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Interviews

Lou Donaldson: The Clifford Brown Connection and Beyond

By Published: October 13, 2008
AAJ: How about tenor sax?



LD: I liked Illinois Jacquet, Gene Ammons, Lester Young—the more soulful, bluesy kind of tenor.



AAJ: Did you ever hear Lester Young in live performance?



LD: Are you kidding? I used to see him every night for years. I was in the house band at Birdland, and he lived right across the street at the Avalon Hotel, and he'd come over every night. He was the greatest.



AAJ: Dexter Gordon?



LD: We hung out with each other, especially when we were in Denmark.



AAJ:John Coltrane studied and practiced spirituality. Other musicians do as well. Do you?



LD: My father was an AME Zion minister. I grew up that way. I knew Coltrane in North Carolina. He grew up 18 miles from my town. I grew up in Greensboro. He was born in Hamlet but moved to High Point, near Greensboro. I saw him in one of the band contests. Unfortunately, his later music left something to be desired. It wasn't spiritual in my opinion.



AAJ: Some say he was like a preacher when he played.



LD: That's nonsense. I liked him in the earlier days, when he played with Miles, and way back with Earl Bostic's band.



AAJ: Did you ever play in big bands?



LD: Yeah, I played in a lot of big bands. That's all I played in until I came to New York. I played with Dud Bascombe's band—he had been with Erskine Hawkins; I played with Hot Lips Page's band. He was a great trumpet player: he could hit some high notes! But, once I came to New York in 1950, the music started changing from large groups to small groups. The big bands played for dancing. The small groups were for night clubs. Once bebop became prominent, people preferred a more intimate setting. The only big bands that did bebop were Dizzy Gillespie's band and maybe Billy Eckstine's band.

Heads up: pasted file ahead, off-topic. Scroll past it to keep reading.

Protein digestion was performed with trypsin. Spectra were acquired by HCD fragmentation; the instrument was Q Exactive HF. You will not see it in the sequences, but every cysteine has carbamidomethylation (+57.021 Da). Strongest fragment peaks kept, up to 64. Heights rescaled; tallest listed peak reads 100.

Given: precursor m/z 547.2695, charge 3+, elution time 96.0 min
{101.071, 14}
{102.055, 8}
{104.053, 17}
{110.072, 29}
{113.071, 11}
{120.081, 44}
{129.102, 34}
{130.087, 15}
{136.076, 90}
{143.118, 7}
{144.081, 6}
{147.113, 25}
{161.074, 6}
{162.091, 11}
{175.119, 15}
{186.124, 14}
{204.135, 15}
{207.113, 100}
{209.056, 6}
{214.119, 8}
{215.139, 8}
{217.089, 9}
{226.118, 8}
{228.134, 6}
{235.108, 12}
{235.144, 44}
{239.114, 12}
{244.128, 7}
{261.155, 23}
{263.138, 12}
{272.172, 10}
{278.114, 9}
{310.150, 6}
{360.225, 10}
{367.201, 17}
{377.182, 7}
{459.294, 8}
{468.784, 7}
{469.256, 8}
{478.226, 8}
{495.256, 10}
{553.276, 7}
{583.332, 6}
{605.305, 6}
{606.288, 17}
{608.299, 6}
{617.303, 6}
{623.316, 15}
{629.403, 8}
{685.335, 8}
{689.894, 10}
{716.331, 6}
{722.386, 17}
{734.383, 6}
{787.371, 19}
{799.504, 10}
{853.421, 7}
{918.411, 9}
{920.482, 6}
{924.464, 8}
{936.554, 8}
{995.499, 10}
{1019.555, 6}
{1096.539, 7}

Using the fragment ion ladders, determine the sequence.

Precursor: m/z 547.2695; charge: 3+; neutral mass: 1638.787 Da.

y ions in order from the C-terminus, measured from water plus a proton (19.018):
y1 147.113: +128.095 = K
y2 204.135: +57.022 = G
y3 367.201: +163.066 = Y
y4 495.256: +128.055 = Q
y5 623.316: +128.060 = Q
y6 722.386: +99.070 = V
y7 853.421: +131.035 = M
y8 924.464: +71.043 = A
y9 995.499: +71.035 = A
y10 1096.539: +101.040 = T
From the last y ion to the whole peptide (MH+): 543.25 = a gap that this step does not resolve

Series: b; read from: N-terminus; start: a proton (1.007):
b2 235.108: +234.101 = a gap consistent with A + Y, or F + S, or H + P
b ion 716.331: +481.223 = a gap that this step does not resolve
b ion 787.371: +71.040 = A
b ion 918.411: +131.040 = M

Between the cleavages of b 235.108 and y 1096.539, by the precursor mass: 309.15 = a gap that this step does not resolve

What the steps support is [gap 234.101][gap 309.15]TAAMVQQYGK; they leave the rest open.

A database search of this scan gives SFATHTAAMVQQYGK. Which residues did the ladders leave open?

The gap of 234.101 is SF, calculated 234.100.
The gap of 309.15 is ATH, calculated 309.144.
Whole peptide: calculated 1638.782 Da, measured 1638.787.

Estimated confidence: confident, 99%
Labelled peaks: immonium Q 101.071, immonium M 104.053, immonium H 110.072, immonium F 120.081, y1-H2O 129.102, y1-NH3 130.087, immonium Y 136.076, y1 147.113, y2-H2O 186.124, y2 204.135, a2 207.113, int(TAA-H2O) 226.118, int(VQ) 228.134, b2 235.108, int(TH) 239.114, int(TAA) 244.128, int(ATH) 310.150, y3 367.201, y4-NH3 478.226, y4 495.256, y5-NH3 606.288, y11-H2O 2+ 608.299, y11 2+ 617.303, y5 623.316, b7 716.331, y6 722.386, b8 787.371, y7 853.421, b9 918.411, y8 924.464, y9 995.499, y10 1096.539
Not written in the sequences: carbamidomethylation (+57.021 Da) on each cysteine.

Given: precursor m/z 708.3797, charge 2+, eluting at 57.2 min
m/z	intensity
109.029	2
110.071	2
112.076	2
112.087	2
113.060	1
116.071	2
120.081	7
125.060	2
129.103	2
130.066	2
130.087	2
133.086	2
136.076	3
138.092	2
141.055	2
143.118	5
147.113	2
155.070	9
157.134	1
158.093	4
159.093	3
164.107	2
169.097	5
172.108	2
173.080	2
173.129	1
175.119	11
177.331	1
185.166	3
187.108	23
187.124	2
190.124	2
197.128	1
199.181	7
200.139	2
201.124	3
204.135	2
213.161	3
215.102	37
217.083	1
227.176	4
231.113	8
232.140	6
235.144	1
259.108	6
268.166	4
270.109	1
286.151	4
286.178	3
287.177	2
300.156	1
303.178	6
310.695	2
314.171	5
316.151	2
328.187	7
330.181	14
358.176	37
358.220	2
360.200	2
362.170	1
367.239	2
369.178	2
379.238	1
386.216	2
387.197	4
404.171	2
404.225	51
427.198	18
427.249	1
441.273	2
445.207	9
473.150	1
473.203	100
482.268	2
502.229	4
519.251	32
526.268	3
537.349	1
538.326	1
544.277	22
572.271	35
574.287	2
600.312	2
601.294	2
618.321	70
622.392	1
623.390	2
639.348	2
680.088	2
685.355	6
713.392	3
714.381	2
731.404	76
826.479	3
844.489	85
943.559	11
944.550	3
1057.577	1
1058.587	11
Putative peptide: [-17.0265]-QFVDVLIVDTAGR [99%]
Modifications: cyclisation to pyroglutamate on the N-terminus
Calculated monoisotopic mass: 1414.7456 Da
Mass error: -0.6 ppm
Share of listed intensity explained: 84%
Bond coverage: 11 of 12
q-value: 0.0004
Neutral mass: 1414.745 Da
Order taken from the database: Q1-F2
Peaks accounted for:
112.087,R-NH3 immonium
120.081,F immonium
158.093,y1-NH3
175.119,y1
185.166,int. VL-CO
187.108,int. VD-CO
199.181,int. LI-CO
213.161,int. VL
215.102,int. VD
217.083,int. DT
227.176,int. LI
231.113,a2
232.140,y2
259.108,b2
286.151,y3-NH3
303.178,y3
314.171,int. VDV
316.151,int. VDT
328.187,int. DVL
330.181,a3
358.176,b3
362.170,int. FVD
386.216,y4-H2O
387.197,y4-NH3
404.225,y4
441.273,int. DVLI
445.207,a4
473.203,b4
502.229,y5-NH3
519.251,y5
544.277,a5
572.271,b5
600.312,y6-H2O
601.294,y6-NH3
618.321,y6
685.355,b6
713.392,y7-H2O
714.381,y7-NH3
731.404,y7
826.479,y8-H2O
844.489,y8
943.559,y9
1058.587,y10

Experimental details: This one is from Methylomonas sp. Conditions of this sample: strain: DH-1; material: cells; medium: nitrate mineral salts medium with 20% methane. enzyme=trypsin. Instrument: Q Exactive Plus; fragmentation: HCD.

Lou DonaldsonAAJ: Charlie Parker played in Eckstine's band.



LD: Parker, Art Blakey, Fats Navarro.



AAJ: Did you do time on 52nd Street, where all those clubs were?



LD: No, they closed around the time I came to New York. I played at Minton's Playhouse and Small's Paradise in Harlem.



AAJ: Did you know Pat Martino back then? He often played at Small's Paradise.



LD: I knew him real well! He was in Willis Jackson's band. He worked with Willis for five or six years. He was a kid then. Willis worked in the winter at Small's Paradise, and in the summertime he went down to Atlantic City and worked at the Club Harlem. Pat got his blues training with Willis.



AAJ: Did you ever play at Sweet Basil in Greenwich Village?



LD: I was the house band there. I had a blind pianist, Herman Foster. He's from Philadelphia. He was my pianist on Blues Walk (Blue Note, 1958) and all those great albums I made in the late 1950s. They're great. You're really missin' somethin' if you don't have those.



AAJ: What are your plans for the near future?



LD: I just play it by ear. At my age, you got to take it easy.



AAJ: How old are you?



LD: I'm almost 82.



AAJ: God bless you! You don't sound that old.



LD: I don't look that old either! I live near two golf courses in the Bronx. When I play golf, I take all the money from the younger guys. They can't figure it out!



Selected Discography



Lou Donaldson, Relaxing at Sea Live on the QE2 (Chiaroscuro, 2000)

Lou Donaldson, Sentimental Journey, (Columbia, 1994)

Lou Donaldson, Lush Life (Blue Note, 1967)

Lou Donaldson, Rusty Dusty (Cadet, 1965)

Lou Donaldson, Gravy Train (Blue Note, 1961)

Lou Donaldson, Blues Walk (Blue Note, 1958)

Jimmy Smith, Sermon! (Blue Note, 1958)

Art Blakey, Live at Birdland, Vol. 2 (Blue Note, 1954)

Lou Donaldson, New Faces, New Sounds (Blue Note, 1953)

Clifford Brown, Brownie Eyes (Blue Note, 1953)



Photo Credits

Top Photo: Daniel Rommens

Bottom Photo: Courtesy of Lou Donaldson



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